it with an instrument having a handle like a tan cross. St. Jerome touches the
lion^s left paw with the index finger of his left hand. The lion allows his ri^ht
paw to hang extended in the air. He looks attentively up at the Saint as the
latter relieves him of his trouble. The animal is somewhat heraldic in character,
fiill-maned and long-tailed, the tail lying along the edge of the dais of the desk.
In the countenance of the animal there is a kind of humanity nevertheless.

On the desk behind St. Jerome is an open book, behind which rises a little church
or tabernacle, the door of which is half open. At the side is a large round arched
window. At the side of the desk itself are little doors with large hinges, one of
the doors being slightly open. The front of the desk is carved in a Gothic
decorative manner. On the left hand side, behind the lion and St. Jerome, rises a
kind of round arched cloister, the roof of which touches with its pinnacles the top
border line of the cut, while one of the supporting columns descends to the plat-
form of the desk.

The print has been coloured. The colour is bright madder carmine, with
green and yellow employed in broad masses. The ink of impression is black, and
the print has been worked off with the press.

The principal figure is well posed and fairly delineated; the fijlds of the
drapery are soft, ftdl and well cast, and the technic is clear and determinate.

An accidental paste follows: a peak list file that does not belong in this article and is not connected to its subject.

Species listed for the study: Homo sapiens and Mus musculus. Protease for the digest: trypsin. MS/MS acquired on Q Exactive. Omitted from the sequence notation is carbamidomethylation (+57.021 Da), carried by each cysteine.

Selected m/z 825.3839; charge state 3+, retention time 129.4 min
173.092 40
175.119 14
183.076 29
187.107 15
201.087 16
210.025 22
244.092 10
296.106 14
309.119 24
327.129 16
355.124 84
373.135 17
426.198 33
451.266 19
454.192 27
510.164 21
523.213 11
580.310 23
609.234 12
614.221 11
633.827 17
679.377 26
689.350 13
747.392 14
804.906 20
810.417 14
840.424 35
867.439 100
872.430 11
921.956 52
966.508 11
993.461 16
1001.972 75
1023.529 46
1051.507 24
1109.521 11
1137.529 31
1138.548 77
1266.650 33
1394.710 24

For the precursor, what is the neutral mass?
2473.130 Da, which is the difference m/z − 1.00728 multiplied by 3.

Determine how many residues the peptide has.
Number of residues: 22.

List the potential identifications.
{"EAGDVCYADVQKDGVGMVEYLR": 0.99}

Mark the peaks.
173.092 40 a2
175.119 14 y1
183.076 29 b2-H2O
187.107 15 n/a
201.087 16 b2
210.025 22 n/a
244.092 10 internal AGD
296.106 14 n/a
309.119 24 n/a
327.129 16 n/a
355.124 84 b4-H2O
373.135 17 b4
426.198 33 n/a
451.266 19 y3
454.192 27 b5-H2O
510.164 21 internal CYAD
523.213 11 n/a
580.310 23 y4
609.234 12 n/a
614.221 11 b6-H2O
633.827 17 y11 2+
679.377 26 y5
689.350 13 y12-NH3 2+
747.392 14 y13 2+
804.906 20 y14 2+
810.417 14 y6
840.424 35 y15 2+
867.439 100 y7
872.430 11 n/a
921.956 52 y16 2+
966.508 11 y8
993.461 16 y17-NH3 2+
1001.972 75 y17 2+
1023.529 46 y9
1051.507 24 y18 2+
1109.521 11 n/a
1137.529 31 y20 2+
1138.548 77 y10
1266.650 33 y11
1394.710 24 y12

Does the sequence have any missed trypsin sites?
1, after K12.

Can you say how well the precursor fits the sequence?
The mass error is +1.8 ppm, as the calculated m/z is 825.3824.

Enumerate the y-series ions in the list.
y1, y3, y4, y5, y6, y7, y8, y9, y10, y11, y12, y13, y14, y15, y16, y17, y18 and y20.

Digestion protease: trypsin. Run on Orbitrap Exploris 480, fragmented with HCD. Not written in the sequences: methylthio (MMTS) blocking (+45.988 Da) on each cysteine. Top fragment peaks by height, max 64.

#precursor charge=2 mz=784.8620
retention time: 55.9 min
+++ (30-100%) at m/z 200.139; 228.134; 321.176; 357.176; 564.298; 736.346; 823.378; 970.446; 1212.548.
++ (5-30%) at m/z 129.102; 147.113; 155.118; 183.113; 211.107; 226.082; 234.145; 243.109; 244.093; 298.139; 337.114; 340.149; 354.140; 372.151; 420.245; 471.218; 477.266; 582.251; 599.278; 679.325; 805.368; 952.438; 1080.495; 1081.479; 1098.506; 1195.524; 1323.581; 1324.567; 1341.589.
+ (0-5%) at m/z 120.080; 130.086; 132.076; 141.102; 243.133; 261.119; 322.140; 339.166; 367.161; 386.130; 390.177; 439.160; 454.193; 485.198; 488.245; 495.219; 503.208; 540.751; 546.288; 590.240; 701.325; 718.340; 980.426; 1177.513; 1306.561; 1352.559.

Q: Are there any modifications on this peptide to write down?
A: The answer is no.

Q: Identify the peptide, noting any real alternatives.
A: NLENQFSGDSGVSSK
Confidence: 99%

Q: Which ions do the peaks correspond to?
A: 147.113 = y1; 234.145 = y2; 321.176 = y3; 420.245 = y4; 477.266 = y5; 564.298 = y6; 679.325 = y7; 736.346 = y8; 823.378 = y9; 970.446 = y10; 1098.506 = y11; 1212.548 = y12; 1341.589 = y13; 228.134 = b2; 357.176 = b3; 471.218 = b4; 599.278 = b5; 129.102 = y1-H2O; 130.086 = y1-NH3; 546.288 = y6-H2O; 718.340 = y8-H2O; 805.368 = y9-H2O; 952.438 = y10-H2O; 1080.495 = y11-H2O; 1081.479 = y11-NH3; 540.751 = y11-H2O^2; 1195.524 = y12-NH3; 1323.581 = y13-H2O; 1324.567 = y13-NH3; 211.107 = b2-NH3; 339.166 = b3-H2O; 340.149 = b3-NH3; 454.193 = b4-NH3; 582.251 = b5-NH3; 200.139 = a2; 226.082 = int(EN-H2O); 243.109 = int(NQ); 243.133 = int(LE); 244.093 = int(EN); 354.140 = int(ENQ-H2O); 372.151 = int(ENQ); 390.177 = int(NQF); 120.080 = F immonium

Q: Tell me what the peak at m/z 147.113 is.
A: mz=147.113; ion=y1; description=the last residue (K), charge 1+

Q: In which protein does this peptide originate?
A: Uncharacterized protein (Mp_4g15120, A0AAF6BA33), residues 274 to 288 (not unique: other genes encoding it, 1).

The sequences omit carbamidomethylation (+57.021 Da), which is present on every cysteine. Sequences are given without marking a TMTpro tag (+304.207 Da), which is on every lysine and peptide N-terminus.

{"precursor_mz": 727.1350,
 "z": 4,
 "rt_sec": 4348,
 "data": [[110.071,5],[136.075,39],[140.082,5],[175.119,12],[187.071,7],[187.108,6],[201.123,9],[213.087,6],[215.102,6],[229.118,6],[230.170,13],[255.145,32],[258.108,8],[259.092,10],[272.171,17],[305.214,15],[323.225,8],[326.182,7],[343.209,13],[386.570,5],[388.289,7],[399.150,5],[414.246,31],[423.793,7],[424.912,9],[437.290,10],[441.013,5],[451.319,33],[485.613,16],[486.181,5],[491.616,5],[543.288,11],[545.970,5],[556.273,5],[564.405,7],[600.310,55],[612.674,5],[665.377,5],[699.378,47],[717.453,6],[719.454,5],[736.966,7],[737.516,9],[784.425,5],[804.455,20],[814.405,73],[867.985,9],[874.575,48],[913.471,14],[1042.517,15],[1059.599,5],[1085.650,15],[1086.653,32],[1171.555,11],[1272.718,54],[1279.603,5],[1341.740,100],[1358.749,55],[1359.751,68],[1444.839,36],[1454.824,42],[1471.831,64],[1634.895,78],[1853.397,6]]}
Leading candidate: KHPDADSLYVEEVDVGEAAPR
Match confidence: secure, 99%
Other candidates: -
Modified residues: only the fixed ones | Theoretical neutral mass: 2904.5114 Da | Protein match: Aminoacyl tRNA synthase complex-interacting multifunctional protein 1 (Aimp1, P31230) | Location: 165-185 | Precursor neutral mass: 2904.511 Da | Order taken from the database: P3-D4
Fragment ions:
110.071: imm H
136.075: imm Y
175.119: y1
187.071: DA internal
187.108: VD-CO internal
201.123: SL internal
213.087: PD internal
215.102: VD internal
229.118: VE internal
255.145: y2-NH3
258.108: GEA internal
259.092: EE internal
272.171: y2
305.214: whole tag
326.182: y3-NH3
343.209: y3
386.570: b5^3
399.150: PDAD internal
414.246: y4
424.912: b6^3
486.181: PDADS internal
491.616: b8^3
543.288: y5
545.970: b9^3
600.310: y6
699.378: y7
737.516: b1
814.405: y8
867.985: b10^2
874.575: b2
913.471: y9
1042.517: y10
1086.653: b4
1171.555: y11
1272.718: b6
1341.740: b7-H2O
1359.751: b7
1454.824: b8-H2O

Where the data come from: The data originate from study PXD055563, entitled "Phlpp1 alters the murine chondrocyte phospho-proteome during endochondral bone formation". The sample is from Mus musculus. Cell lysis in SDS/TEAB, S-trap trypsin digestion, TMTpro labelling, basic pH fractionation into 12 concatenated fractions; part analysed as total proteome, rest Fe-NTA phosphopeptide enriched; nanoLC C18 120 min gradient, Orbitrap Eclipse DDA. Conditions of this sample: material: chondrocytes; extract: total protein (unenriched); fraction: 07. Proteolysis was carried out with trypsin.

This example is well preserved, clean and fresh. The paper is white and
strong ; the watermark is a Gothic )P.

[lOj^ X 7i-in.] [Coloured.]

D. 87.
SAINT JEROME.

LAST QUARTER OF THE FIFTEENTH CENTURY.

SWABIA.

(One of the four Fathers of the Latin Church. Cardinal. ^ 420.)
(No. 187, AVeigel.)

DOUBLE action is represented in this example. St. Jerome, as
Cardinal, relieves the lion of his trouble, and he performs penance at
the foot of the cross.

In front to our right sits the Saint habited in a cardinal^s dress and

hat. A nimbus is present. The body is inclined forwards and downwards, the
head leaning slightly over the right shoulder as the Saint attends to the lion at his
feet. The latter sits to the left before the Cardinal, looking up at him as if thank-
ful, though anxious, as St Jerome draws the thorn from the lion's right paw.
This paw rests on the knees of the Cardinal, the left paw being placed on tb^
Cardinal's dress. The lion throws back his head, opens his mouth, and holds the
tail, curled, yet erect over his back. By the right side of St. Jerome, and above
the lion, is a desk, on which lies an open book. Above the latter lies a pince-
nez, and below it a book -weight or marker.^ Behind the Saint, and towards our




* Antea, p. no, B. 29.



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SAINT JEROME. 271

right hand, is a chapel or cloister, with a small cupola on the roof surmounted by
a little cross. Three Gothic arches and columns are at the side, and a round arched
doorway at the front of this building.

To the left of the building is represented the second, or penitential action.
The Saint kneels on a rocky eminence, tears open his tunic at the breast with
the lefl hand, whDe with the right hand he is about to strike his naked chest with
a stone which he holds in it. Blood flows from the chest already injured. A
nimbus is over the penitent's head ; his feet are bare ; close to the latter lies a
cardinal^s hat, and on the other side crouches a lion. From the rock between
the lion and the chapel rises a Cross with the Crucified, from whose wounds stream
blood. St. Jerome gazes up at our Lord as he performs his penance. On the